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Civil aviation prepares for holiday rush

By LUO WANGSHU | China Daily | Updated: 2021-04-17 07:10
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Travelers line up at Air China's check-in counters for domestic flights at Beijing Capital International Airport. [Photo provided to China Daily]

The civil aviation sector has prepared for a travel rush for the upcoming Labor Day holiday in May, as the sector is coming off a rebound last month.

According to the Civil Aviation Administration of China, the sector handled 47.6 million passenger trips last month, surpassing the figure in the same period in 2019.

It handled 655,000 metric tons of mail and cargo in the same period, an increase of 3.7 percent compared with 2019.

The five-day Labor Day holiday starting on May 1 will be a good time to travel across the country and the demand for civil aviation services will grow significantly, Shang Kejia, deputy director of the administration's transport department, said at a news conference on Friday.

To contain the spread of the COVID-19 epidemic, the Chinese public was encouraged to stay put during the Spring Festival travel rush, which lasted from January to March.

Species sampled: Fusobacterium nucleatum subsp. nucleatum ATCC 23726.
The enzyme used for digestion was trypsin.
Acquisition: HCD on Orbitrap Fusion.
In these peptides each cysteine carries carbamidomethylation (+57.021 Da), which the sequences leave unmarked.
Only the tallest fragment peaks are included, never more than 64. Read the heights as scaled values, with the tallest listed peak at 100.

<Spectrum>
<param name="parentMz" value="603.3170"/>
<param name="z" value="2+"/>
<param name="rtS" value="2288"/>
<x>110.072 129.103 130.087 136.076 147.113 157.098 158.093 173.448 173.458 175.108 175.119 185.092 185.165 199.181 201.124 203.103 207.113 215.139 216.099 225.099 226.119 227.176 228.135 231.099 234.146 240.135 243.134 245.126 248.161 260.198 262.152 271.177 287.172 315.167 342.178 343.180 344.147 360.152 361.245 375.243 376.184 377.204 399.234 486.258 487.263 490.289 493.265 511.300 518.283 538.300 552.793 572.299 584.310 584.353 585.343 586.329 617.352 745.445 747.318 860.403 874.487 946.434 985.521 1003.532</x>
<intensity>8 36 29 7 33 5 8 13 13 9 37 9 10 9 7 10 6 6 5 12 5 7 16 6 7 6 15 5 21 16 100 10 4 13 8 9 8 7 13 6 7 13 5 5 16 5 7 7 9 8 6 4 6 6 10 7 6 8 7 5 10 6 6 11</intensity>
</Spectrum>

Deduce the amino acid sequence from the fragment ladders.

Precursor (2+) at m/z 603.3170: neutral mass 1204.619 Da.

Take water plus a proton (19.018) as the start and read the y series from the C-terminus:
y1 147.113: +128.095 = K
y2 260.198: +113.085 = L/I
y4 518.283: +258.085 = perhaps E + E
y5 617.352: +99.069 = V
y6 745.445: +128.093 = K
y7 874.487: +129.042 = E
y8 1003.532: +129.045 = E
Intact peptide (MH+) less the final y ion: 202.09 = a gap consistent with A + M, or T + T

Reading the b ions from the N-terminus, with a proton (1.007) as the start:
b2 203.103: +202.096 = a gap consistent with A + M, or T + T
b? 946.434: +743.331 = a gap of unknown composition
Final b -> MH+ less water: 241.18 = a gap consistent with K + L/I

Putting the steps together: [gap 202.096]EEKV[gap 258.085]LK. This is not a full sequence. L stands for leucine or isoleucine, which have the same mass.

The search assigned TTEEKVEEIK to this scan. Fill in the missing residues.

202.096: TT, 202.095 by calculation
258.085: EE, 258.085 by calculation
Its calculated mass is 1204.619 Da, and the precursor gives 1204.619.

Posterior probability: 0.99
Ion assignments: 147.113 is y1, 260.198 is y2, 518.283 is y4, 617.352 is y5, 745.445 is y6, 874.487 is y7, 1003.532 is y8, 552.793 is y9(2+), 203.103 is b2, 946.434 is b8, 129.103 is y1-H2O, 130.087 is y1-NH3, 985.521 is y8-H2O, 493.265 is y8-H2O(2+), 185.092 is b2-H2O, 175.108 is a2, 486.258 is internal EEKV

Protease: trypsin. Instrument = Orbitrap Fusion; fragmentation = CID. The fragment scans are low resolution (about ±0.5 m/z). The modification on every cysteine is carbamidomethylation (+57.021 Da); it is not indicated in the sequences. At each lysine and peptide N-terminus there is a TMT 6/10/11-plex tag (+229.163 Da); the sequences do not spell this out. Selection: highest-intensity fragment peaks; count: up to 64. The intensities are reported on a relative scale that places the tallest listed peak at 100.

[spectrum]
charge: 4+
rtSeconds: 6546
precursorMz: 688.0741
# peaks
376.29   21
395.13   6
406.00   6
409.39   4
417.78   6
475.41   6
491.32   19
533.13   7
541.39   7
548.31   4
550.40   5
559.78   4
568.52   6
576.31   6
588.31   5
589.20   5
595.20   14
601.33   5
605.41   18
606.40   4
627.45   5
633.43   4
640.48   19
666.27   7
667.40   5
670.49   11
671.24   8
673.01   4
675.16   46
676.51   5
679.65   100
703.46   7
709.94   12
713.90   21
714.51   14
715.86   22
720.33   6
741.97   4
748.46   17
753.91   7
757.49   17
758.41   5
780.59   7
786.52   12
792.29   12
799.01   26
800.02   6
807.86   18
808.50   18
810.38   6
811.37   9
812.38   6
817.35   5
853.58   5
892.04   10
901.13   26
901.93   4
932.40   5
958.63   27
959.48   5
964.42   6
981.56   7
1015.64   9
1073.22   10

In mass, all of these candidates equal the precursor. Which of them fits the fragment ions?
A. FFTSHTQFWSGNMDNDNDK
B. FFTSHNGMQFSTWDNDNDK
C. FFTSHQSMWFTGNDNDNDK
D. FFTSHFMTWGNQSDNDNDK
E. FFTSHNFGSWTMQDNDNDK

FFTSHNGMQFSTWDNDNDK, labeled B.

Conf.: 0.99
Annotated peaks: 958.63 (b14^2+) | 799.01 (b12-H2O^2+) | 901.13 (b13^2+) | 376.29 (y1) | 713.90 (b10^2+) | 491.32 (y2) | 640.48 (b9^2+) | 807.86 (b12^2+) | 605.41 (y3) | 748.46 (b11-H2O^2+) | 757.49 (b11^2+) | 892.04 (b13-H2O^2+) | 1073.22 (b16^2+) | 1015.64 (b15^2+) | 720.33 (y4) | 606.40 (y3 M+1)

The three-day Tomb-Sweeping Day holiday in April saw a rise in travel demand, but Shang said demand during the five-day Labor Day holiday will be stronger.

Air travel peaks are expected to fall on April 30, and May 1, 5 and 9, and she suggested travelers avoid those dates for better travel experiences and cheaper air tickets.

To cater to domestic travel needs, the administration has encouraged airlines to allocate more resources, such as time slots from unused international lines, to domestic lines. Some 2,000 flights have been added during the holiday.

The administration is also carrying out a campaign to improve service quality from April 1, such as encouraging airlines to offer more convenient transfers and provide more measures to help seniors travel.

Travelers are advised to pay attention to epidemic control measures at their destinations and avoid going to areas with medium and high risks.

Shang also suggested passengers use contact-free services to check in and board planes.

Bao Yi, deputy director of the administration's planning development department, said although the civil aviation sector is recovering, it is also facing challenges.

"The scattered cases of COVID-19 in some areas in China have caused a fluctuation in demand for air travel," he said, adding that international traffic remains low as the global pandemic situation is still serious.

Bao added that civil aviation companies are still running deficits and are under pressure to turn profits.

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